Epic eventually transitioned away from Epic MegaGames — a publisher and sometimes developer using the shareware model — into Epic Games, building a business around developing commercial First Person Shooters and licensing the Unreal Engine. Were you still working with Epic during and after that transition?

I left Epic MegaGames after Xargon was released and had nothing to do with the transition. The reasons are likely never going to be made public but it was totally my choice. Let me just say that I am extremely thankful for the chance that Tim Sweeney gave me and I enjoyed working with him. He is a genuinely nice guy, very smart and generous.

Have you made any other games since Xargon? Do you plan to make any more games in the future?

I have made a number of partial games for fun. My oldest son has been interested in game development since he was very young. A few weeks ago we decided to make a new version of "Xargon" for the Android. It will be a wave-based arcade game and will also have an exploration mode. The artwork will be greatly enhanced with new enemies plus some of the best-loved ones from the original game. That will be created in Unity 5 and we're hoping to have it done by the end of the year. We are also planning a "Xargon FPS" that takes place some 25 years later and features Malvineous' son, Harlem. He's going to be more buff and have actual weapons instead of shooting from his belly button. Not only that but the player will be able to select which weapon to use. We already have all of the music for the game. This music is of a much higher quality than what we did in the original game. This game will be created in Unreal 4 and much of the story is already laid out. We hope to take the player to the world of the Blue Builders and explain that missing piece. Malvineous shows up later in the game. That's all the information I'm willing to give out at this time.

Cool! I look forward to trying them out.

Do you still play DOS games and, if so, what are your favorites?

I still play DOS games. My absolute favorite is "Xargon." What an amazing game that is. Okay, I'm being silly but I really do enjoy it. I still play "One Must Fall 2097," "King's Quest 5-7," and enjoy Everett Kaser's "Sherlock." On a side note I've been to Everett's house and made some of the levels for "Snarf." I notice you did an interview with him. He's a great guy. "Tyrian" is another really fun game. Sometimes I'll pull out "Raptor" which was an Apogee title. "Duke Nukem" and "Commander Keen," which are also from Apogee, are ones I like to pull out at times as they are still a lot of fun. As a side note they provided inspiration for "Xargon" as did "Sonic the Hedgehog."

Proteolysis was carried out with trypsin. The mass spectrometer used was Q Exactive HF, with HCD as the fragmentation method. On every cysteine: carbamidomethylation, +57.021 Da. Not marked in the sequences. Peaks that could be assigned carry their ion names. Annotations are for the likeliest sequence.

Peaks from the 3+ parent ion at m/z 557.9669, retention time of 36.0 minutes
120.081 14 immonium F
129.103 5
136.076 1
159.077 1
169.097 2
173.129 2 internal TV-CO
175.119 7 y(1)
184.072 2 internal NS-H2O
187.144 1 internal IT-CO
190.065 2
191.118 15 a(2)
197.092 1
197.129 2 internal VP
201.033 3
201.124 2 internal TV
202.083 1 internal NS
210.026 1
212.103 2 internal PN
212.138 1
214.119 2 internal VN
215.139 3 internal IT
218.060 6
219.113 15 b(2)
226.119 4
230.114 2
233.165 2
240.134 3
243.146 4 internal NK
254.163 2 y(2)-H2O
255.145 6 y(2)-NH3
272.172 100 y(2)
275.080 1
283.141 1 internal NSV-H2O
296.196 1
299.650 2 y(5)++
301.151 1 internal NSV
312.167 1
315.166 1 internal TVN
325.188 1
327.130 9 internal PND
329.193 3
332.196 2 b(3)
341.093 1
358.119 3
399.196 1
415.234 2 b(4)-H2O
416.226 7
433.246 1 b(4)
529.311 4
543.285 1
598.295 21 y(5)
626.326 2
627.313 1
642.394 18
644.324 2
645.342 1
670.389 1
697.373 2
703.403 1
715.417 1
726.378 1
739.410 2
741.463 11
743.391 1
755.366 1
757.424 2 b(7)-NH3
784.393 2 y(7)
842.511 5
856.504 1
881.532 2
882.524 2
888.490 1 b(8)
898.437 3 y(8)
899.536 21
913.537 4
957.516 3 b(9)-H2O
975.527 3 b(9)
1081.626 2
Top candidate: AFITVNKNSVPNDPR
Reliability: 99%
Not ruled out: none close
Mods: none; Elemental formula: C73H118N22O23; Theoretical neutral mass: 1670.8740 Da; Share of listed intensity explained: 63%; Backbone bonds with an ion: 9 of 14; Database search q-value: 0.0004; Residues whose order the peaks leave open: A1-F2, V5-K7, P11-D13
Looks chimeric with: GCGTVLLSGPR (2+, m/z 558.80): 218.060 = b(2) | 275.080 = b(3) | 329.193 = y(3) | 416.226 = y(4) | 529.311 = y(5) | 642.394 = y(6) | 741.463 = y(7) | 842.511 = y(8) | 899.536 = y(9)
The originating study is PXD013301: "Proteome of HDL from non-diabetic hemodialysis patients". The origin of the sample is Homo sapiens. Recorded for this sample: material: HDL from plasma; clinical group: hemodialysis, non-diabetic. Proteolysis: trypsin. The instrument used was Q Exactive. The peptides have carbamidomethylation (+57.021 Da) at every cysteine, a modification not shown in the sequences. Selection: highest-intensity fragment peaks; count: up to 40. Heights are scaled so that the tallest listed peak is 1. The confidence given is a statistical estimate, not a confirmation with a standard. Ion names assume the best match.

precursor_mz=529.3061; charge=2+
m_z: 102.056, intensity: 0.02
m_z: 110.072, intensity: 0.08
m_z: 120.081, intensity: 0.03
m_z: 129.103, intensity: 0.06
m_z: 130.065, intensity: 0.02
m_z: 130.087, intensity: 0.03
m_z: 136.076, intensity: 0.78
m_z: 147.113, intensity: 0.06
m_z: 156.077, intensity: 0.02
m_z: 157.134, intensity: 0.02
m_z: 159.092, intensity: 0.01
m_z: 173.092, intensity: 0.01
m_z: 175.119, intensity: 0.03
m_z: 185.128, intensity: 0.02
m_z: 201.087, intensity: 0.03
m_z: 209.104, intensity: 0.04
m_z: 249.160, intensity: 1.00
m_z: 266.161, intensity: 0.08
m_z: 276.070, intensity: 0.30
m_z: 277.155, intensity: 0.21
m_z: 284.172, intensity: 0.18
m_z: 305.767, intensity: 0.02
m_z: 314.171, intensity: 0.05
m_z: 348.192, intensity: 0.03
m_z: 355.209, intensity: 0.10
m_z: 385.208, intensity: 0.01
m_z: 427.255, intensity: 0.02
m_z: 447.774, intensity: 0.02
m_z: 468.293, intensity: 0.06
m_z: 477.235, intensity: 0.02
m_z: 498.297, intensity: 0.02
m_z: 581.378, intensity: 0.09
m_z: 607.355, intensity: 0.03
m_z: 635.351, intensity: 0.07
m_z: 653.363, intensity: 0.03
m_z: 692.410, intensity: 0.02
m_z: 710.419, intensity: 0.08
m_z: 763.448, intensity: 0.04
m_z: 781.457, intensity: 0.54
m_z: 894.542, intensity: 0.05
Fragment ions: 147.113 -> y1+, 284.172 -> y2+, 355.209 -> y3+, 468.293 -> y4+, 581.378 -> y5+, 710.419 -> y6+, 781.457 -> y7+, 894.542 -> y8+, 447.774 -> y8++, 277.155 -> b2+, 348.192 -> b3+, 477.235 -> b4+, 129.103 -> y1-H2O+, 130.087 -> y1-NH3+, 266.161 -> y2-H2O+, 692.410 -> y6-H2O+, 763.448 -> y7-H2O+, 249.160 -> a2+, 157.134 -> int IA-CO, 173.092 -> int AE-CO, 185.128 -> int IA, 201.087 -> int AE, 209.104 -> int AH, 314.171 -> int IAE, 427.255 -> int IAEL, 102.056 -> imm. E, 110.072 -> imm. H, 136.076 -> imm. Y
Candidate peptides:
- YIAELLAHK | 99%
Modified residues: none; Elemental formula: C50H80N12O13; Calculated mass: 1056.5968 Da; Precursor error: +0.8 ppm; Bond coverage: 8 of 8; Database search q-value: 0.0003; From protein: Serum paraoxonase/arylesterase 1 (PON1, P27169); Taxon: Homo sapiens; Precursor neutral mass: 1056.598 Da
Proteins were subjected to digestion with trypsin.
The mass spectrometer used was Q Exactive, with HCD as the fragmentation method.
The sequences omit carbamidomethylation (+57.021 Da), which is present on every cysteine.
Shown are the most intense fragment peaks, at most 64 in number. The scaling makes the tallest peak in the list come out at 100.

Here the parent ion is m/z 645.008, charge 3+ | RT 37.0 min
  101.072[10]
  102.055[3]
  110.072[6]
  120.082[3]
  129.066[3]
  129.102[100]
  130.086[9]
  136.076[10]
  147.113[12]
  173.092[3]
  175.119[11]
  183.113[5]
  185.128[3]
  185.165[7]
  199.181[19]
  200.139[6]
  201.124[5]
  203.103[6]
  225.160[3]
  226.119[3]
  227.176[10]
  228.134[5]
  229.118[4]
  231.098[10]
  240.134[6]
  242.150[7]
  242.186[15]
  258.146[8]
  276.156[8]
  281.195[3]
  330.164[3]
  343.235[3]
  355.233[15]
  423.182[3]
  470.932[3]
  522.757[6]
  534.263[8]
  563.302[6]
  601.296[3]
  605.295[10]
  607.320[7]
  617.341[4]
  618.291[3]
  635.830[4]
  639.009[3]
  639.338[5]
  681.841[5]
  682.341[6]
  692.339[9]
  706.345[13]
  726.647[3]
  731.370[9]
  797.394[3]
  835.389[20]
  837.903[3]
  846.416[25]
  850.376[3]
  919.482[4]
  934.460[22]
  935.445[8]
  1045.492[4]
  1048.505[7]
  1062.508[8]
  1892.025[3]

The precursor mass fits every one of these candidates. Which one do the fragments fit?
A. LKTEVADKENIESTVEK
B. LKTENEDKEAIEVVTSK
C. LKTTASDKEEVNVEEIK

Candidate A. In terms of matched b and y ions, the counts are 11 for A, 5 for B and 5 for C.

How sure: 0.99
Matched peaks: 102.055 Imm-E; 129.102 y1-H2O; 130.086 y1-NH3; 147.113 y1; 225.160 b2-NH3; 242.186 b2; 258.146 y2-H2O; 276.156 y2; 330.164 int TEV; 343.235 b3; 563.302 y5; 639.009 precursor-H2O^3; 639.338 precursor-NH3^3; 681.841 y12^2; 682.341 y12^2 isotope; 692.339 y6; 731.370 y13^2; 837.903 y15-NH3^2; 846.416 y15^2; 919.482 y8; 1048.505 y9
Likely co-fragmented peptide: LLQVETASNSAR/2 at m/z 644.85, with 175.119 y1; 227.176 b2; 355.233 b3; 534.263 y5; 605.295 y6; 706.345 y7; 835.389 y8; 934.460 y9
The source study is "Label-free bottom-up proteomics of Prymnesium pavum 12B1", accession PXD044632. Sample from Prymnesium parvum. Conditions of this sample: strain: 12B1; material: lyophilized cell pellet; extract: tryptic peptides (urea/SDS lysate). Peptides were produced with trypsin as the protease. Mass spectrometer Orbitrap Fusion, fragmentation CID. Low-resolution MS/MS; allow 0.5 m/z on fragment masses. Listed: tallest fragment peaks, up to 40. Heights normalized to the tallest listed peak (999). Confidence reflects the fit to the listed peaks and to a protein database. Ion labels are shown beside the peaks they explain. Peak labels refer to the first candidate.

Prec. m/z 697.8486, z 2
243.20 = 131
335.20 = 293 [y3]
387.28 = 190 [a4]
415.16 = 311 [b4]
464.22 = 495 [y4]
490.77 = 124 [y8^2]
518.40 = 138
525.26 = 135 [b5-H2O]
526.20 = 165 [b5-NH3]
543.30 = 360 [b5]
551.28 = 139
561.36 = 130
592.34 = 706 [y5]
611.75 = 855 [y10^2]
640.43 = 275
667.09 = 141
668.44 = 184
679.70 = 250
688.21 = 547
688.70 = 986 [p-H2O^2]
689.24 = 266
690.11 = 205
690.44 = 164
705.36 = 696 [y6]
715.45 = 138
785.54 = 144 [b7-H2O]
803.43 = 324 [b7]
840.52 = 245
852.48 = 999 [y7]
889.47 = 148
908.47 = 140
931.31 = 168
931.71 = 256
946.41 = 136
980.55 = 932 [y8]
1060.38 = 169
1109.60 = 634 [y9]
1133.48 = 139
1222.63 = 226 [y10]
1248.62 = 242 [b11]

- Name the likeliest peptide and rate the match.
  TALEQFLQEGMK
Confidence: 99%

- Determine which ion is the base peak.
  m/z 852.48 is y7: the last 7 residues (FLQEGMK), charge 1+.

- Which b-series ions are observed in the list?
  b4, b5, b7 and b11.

Are you a cat person or a dog person?

Dog person! I absolutely love dogs. My favorites are bigger dogs like Samoyeds and Rottweilers. I also love Golden Retrievers and Labs. I actually love animals in general and we've owned goats and llamas over the years. Horses are one of my favorite animals.

Is there anything else you'd like to say or anything you'd like to promote?

My son is an up-and-coming YouTuber. I had suggested he do a retro game for Throwback Thursdays and he said he liked the idea and wanted to start with Xargon. He told me it wasn't just because I was his dad but because he really loves the game. Here's his "totally unbiased" review:

You might find it interesting that I am a magician and escape artist. I have produced and performed in some big shows. I also perform for various groups and even in people's homes and on their decks. Take a look at this video I put together:

Thank you very much for your time, and best of luck with your future projects!

You're welcome. It was a pleasure doing this and an honor to even be asked. I wish you the very best in all you do.

Visitors can discuss the interview or ask new questions in this interview's forum thread.